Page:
In 1791, with the encouragement of their neighbours, the Six Nations of the Grand River enlisted Augustus Jones, a government surveyor, to conduct the first official land survey of the Tract. This survey, unfortunately for the Six Nations, located the headwaters far beyond the land that Haldimand had actually purchased from the Missisaugas. More disappointing yet, the colonial government was not forthcoming with a deed in fee simple for the Haldimand Tract, preventing the Confederacy from selling portions of the land for seven years.
Most of Brant’s correspondence in the intervening time relays the Six Nations’ dissatisfaction with their increasingly dependent status on the British; one letter from Brant on December 10, 1798 is particularly telling and worth citing at length:
Sir, I presume that you are well acquainted with the long difficulties we had concerning the lands on this river—these difficulties we had not the least idea of when we first settled here, looking on them as granted us to be indisputably our own, otherwise we would never have accepted the lands, yet afterwards it seemed a little odd to us that the writings of Gov. Haldimand gave us after our settling on the lands, was not so compleat [sic] as the strong assurances and promises he had made us at first, but this made no great impression on our minds, still confiding in the goodness of his Majesty’s intentions…. Unhappily for us we have been acquainted too late with the first real intentions of Ministry; that is, that they never intended us to have it in our power to alienate any part of the lands; and here we have been prohibited from taking tenants on them, it having been represented as inconsistent for us, being but King’s allies, to have King’s subjects as tenants, consequently I suppose their real meaning was, we should in a manner be but tenants ourselves, as for me I see no difference in it any farther than that we are as yet rent free…. (Brant 13-14)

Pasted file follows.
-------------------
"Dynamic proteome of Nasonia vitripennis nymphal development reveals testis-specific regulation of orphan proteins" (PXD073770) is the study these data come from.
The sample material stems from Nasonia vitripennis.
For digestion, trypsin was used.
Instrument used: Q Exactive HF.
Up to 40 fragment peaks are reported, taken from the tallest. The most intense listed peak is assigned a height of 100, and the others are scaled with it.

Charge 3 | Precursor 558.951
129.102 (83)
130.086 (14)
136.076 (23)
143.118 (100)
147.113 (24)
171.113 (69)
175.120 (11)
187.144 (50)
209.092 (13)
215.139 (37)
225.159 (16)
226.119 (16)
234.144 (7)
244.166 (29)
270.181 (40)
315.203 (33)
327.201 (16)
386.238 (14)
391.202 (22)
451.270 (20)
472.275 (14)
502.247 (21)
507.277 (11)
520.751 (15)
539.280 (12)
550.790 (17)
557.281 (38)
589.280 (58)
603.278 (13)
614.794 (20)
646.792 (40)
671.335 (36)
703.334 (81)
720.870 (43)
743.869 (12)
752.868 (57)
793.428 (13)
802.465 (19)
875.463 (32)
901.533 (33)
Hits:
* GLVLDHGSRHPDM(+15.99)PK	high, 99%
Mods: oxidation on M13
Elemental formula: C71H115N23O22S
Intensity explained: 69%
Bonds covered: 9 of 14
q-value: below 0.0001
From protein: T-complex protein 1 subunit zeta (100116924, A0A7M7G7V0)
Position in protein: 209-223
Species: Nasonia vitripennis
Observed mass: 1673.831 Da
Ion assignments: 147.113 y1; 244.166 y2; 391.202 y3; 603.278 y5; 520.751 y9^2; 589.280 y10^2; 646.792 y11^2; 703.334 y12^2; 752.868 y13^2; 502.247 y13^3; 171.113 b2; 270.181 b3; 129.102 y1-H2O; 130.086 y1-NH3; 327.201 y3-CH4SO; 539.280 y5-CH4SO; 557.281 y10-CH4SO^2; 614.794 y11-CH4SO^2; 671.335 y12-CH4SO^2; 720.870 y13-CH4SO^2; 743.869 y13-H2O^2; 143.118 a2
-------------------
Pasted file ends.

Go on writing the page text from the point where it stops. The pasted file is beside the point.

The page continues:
There are, in this letter, a number of unfortunate, though revealing, historical ironies playing out. While the Six Nations leadership presently regrets having sold any of its territory and is currently fighting for lands taken but not paid for, the Canadian government insists that the Six Nations of the Grand River have always been subjects of the British Crown, not its national allies. At the juncture of this letter, however, the argument was reversed, with the colonial government maintaining that the Confederacy Council could not sell portions of its land because this would result in the jurisdictional trouble of having British subjects inhabiting the territory of a national ally. In this respect, Brant was quite right to note that if the Six Nations of the Grand River did not have the power to alienate any part of their lands, then they were as good as tenant-subjects of the British anyway; this is to say that gaining the authority to sell their land was also an assertion of sovereignty.
Yet, in order to gain that authority, the Six Nations had to agree to conduct their sales and invest their earnings through the auspices of the Department of Indian Affairs. Doing so meant depending upon the advice and fiscal management of a committee of British politicians and lawyers who were called the Trustees of the Six Nations. With approval in place, in the winter of 1798, Brant and the Confederacy went ahead and put six blocks of land up for sale, finding an immediate purchaser for Block Two in Brant’s acquaintance, Richard Beasley, from the Head of the Lake.